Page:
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Lightrun – Third Party Code

We rely on other people’s code in our own work. Every day. It might be the language you’re writing in, the framework you’re building on, or some esoteric piece of software that does one thing so well you never found the need to implement it yourself.

The problem is, of course, when things fall apart in production - debugging the implementation of a 3rd party library you have no intimate knowledge of is, to say the least, tricky. It’s difficult to understand what talks to what and, specifically, which part of the underlying library is at fault.

Lightrun is a new kind of debugger.

It's one geared specifically towards real-life production environments. Using Lightrun, you can drill down into running applications, including 3rd party dependencies, with real-time logs, snapshots, and metrics. No hotfixes, redeployments, or restarts required.

Learn more in this quick, 5-minute Lightrun tutorial:

>> The Essential List of Spring Boot Annotations and Their Use Cases

1. Overview

In this tutorial, we'll explore the asynchronous execution support in Spring and the @Async annotation.

Simply put, annotating a method of a bean with @Async will make it execute in a separate thread. In other words, the caller will not wait for the completion of the called method.

One interesting aspect in Spring is that the event support in the framework also has support for async processing if necessary.

Further reading:

Spring Events

The Basics of Events in Spring - create a simple, custom Event, publish it and handle it in a listener.

Spring Security Context Propagation with @Async

A short example of propagating Spring Security context when using @Async annotation

Servlet 3 Async Support with Spring MVC and Spring Security

Quick intro to the Spring Security support for async requests in Spring MVC.

2. Enable Async Support

Let's start by enabling asynchronous processing with Java configuration.

We'll do this by adding the @EnableAsync to a configuration class:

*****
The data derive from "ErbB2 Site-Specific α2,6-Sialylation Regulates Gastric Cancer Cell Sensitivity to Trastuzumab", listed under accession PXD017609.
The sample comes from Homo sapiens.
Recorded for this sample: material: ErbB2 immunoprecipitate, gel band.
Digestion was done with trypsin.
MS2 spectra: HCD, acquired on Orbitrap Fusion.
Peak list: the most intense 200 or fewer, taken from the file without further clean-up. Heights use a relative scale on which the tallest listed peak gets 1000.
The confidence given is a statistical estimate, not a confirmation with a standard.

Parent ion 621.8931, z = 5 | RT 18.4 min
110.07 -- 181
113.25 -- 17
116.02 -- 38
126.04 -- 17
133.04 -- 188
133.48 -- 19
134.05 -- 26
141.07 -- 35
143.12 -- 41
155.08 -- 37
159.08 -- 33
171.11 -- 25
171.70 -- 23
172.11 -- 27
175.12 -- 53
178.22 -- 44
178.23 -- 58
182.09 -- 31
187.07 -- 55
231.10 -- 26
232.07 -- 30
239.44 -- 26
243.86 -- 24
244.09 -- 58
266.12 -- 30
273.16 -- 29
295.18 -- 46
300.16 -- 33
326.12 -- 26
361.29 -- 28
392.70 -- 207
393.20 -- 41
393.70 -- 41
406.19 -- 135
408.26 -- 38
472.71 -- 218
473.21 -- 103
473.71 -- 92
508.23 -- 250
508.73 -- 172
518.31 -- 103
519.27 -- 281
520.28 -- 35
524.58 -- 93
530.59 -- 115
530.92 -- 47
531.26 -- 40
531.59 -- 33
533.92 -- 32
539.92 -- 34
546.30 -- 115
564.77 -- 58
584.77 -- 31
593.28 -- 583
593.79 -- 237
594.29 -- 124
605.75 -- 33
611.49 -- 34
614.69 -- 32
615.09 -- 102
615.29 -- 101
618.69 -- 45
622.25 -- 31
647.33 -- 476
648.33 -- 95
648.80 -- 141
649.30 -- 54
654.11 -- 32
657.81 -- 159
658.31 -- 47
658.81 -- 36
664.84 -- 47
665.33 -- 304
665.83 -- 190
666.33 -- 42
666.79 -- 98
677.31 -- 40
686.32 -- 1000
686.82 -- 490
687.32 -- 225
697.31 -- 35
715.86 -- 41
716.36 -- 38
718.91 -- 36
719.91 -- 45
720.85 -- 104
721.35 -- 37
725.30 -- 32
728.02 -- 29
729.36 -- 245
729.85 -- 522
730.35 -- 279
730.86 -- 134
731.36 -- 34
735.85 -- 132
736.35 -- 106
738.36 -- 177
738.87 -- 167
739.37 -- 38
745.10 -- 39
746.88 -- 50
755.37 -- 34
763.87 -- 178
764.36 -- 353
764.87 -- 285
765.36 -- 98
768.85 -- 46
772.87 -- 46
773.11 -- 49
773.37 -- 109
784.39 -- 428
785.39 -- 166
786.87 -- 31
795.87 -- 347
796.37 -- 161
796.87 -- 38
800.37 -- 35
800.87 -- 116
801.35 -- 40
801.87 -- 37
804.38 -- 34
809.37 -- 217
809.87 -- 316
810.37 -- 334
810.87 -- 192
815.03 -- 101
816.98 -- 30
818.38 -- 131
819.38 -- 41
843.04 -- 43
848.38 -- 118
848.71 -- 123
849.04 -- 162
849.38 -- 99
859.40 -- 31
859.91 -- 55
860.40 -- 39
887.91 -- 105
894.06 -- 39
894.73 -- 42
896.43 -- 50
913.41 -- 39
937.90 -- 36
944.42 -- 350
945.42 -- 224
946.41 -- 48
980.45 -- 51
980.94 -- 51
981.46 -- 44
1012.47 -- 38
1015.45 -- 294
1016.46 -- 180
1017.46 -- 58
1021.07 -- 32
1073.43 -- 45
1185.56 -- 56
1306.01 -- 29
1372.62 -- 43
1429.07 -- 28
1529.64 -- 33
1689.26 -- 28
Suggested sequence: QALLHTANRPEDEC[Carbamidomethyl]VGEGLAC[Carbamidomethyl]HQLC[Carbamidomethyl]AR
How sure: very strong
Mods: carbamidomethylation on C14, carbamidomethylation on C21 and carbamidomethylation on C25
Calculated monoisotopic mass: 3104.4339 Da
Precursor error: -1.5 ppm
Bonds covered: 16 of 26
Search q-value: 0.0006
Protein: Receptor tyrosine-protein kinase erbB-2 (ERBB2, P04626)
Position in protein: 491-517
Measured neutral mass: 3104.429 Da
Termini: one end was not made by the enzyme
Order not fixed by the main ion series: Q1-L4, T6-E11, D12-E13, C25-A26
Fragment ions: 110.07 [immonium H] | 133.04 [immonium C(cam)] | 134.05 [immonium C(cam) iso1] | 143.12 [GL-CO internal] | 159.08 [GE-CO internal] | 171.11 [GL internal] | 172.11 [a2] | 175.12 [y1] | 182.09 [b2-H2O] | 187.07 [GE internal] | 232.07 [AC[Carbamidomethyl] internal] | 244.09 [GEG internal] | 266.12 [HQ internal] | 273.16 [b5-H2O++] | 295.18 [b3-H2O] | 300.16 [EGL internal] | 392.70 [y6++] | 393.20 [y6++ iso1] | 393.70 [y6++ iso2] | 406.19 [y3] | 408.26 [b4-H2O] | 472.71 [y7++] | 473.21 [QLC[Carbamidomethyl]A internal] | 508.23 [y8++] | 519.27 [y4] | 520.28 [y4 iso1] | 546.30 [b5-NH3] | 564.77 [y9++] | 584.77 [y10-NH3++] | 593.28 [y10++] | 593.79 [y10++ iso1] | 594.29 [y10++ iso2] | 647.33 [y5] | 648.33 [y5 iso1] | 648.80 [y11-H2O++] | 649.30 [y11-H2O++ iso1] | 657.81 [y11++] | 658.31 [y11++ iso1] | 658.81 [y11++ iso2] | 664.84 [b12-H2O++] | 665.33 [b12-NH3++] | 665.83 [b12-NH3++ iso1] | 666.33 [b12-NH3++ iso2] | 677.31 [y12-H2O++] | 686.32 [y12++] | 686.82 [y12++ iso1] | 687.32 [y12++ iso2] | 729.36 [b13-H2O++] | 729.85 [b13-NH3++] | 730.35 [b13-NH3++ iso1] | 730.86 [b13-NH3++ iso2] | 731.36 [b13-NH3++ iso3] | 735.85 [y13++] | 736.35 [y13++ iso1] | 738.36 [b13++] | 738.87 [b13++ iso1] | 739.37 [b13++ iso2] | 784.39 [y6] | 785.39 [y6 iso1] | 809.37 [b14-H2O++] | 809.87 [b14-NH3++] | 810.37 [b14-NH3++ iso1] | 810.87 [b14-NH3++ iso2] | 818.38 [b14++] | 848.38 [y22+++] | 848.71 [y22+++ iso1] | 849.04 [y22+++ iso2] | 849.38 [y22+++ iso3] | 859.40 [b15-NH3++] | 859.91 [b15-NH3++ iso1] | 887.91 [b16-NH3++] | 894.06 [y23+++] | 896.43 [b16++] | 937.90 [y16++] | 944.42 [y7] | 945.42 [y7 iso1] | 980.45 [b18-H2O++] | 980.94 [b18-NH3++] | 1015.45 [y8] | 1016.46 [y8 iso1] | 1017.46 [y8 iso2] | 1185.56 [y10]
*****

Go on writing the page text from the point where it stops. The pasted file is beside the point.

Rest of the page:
public class SpringAsyncConfig { ... }

The enable annotation is enough. But there are also a few simple options for configuration as well:

  • annotationBy default, @EnableAsync detects Spring's @Async annotation and the EJB 3.1 javax.ejb.Asynchronous. We can use this option to detect other, user-defined annotation types as well.
  • mode indicates the type of advice that should be used — JDK proxy based or AspectJ weaving.
  • proxyTargetClass indicates the type of proxy that should be used — CGLIB or JDK. This attribute has effect only if the mode is set to AdviceMode.PROXY.
  • order sets the order in which AsyncAnnotationBeanPostProcessor should be applied. By default, it runs last so that it can take into account all existing proxies.

We can also enable asynchronous processing with XML configuration by using the task namespace:

<task:executor id="myexecutor" pool-size="5"  />
<task:annotation-driven executor="myexecutor"/>

3. The @Async Annotation

First, let's go over the rules. @Async has two limitations:

  • It must be applied to public methods only.
  • Self-invocation — calling the async method from within the same class — won't work.

The reasons are simple: The method needs to be public so that it can be proxied. And self-invocation doesn't work because it bypasses the proxy and calls the underlying method directly.

3.1. Methods With Void Return Type

This is the simple way to configure a method with void return type to run asynchronously:

public void asyncMethodWithVoidReturnType() {
    System.out.println("Execute method asynchronously. " 
      + Thread.currentThread().getName());

3.2. Methods With Return Type

We can also apply @Async to a method with return type by wrapping the actual return in the Future:

public Future<String> asyncMethodWithReturnType() {